Wednesday, August 8, 2012
Imagine a picture of 25 bodies of African descent sprawled lifeless across the ground with their faces hidden. Their clothes are worn and torn, and behind them is an eroding, paint-chipped building. In the middle of this picture is a man carefully trying to step over the bodies; his hands are in the air to help him balance as he desperately tries to make his way through the awful consequences of what appears to be a massacre.
Not horrified yet? At the bottom of this picture in bold, white letters appears: "Excuse me ... pardon me ... excuse me..."
This is a prime example of an image macro, a picture with overlaid text often pointing out characteristics of the depicted character or ideal displayed in the picture.
I stumbled upon this image as I scrolled through my Facebook news feed a few weeks ago. Seeing these types of image macros on social networking sites is common, and websites such as reddit.com and 4chan.org cater to people who create and share image macros and memes.
By definition, a meme is an idea, behavior, style or usage that spreads from person to person within a culture. They can be shared rapidly through the Internet—causing the memes to "go viral." In turn, countless people form new ideas about that meme and the culture it stemmed from. Often when joke image macros go viral, they become memes.
Viewing image macros like the one I described, can make people desensitized to what the picture is displaying which, in this case, is a massacre. In other cases, it can perpetuate stereotypes of races, women, religions—the list goes on, and none of these people or groups can defend how they are being displayed.
All too often, image macros and memes are humorous only at the expense of another person or group of people.
This is a call to hold humor to a higher standard. If a joke can't be made without it being at the expense of another person or group, how will we ever resolve our differences and become a more unified human culture? Image macros and memes may not aim to cause divisions between groups of people, but some of the images highlight concepts that are inherent and enduring cultural differences between groups. Pointing out the faults of another group of people does nothing but make the person viewing feel more powerful and "right" for not being a part of the culture or group at the butt of the joke.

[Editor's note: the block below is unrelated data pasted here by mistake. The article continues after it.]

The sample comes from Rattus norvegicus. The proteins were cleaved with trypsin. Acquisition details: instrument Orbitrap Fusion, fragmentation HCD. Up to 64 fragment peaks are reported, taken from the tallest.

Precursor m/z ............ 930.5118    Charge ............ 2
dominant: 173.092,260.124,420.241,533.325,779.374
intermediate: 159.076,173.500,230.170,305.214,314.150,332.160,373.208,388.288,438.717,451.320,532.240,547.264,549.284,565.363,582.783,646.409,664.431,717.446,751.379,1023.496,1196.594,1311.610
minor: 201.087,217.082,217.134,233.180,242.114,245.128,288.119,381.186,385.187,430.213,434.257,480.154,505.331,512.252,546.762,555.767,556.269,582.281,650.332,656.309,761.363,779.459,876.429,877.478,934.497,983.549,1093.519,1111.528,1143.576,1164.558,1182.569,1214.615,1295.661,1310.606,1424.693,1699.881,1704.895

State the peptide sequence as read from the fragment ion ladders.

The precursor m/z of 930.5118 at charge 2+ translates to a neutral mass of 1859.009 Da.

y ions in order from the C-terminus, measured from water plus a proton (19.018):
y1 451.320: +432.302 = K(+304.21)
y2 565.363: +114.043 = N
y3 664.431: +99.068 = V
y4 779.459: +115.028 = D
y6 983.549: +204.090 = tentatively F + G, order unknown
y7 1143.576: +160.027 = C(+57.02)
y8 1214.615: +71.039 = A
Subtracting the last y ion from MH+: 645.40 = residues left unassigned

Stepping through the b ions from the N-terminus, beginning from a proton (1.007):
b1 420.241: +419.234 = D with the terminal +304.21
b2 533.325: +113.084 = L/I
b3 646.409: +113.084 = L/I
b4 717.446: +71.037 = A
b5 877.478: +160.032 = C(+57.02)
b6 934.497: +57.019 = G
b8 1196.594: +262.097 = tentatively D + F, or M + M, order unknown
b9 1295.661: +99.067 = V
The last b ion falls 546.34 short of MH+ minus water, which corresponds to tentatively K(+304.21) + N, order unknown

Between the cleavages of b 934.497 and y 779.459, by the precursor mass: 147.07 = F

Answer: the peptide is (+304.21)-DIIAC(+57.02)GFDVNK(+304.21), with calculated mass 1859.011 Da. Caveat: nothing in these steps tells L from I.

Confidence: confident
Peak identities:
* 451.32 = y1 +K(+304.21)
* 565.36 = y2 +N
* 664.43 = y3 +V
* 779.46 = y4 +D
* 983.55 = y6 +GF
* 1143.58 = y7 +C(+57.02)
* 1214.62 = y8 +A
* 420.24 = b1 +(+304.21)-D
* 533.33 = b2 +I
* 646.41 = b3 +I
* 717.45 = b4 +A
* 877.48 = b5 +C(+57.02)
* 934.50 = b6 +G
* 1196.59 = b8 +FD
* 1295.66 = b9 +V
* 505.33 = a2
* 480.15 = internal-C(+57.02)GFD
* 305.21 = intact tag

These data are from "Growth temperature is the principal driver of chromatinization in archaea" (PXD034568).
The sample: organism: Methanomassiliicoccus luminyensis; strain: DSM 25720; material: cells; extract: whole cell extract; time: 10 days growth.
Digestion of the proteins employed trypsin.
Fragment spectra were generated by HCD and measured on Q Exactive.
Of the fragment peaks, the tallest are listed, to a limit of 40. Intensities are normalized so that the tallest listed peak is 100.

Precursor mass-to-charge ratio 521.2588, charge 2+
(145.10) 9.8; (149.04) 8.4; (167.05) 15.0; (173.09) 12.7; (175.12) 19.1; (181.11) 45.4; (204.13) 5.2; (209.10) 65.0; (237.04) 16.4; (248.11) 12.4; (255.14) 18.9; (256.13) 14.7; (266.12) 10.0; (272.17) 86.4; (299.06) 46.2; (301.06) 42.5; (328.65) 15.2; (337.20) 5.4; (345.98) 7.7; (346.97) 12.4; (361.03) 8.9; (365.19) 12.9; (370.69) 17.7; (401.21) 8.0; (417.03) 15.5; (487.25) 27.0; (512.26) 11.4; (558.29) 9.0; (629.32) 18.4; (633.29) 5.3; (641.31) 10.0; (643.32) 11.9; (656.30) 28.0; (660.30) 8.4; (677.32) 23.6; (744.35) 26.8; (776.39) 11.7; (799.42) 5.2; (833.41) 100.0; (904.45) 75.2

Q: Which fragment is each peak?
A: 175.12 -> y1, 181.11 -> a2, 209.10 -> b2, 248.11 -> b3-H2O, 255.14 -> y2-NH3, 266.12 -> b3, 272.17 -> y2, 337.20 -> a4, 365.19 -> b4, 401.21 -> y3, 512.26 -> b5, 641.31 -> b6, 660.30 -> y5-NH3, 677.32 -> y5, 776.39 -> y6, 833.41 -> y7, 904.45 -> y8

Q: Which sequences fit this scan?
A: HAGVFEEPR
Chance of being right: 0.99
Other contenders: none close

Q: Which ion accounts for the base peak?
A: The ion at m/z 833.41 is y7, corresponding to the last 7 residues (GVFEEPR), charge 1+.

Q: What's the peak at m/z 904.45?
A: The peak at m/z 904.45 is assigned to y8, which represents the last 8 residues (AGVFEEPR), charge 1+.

Another image macro to imagine: a photograph of a young, voluptuous woman. She's all dolled up with her hair and make-up styled perfectly, wearing a low-cut blouse. At the top of the picture in bold letters it says, "That awkward moment when ..." In the middle of the picture, just above the young woman's chest it says, "when," and at the bottom of the picture it just says, "damn."
The phrase, "that awkward moment when ..." is used in a lot of memes; the phrase and images became popular through rapid digital sharing. There are plenty of innocuous ones: a picture of a person with their fly unzipped and the phrase, "that awkward moment when ... you forget to examine your zipper."
However, the woman in a low-cut blouse is reduced to having nothing of interest or worth but her body. In reality, she has hopes, dreams and thoughts. And she's probably never seen herself displayed in this image macro.
We must recognize our privilege when sharing and viewing these types of images. Some of us are fortunate enough to own a computer and have Internet access. Even if we do something as simple as "liking" a picture on Facebook of a discriminatory image macro, we are perpetuating a stereotype, continuing to belittle those unlike ourselves, and reducing human beings to nothing but what the image and bold, white letters makes of them.
When a friend of mine confronted the person who posted the two above described image macros on Facebook, he quickly responded, "It's for the LOLZ," and continued to post more degrading images.
That phrase, a meme-ified version of the Web classic LOL (laughing out loud), shows that, to him and to whoever actually constructed the images, it's all just a joke. Our culture, and especially our youth culture, is unaware of the consequences of these images. A joke is funny when it doesn't hurt you personally, but what about the people that it does hurt? Image macros that stereotype those of Asian descent as overly studious or label African Americans as "ghetto" perpetuate the oppression of those groups. Images are too easily available for viewing by too many for them not to have consequences.
I'd be lying if I said that I didn't find some memes and images hilarious. I've looked through thousands of them throughout the past few years. But, needless to say, I do not LOL upon viewing image macros and memes that reduce women as only valuable in the bed or the kitchen, or images macros and memes that make light of genocide. These images degrade and attempt to homogenize our beautifully diverse cultures; and, come on, there are just some things that are never funny.
Intern Allie Jordan is a senior communications studies major at Millsaps College who loves Wilco, photography and travelling. She denies her brick city hometown and strictly identifies herself as a Jacksonian.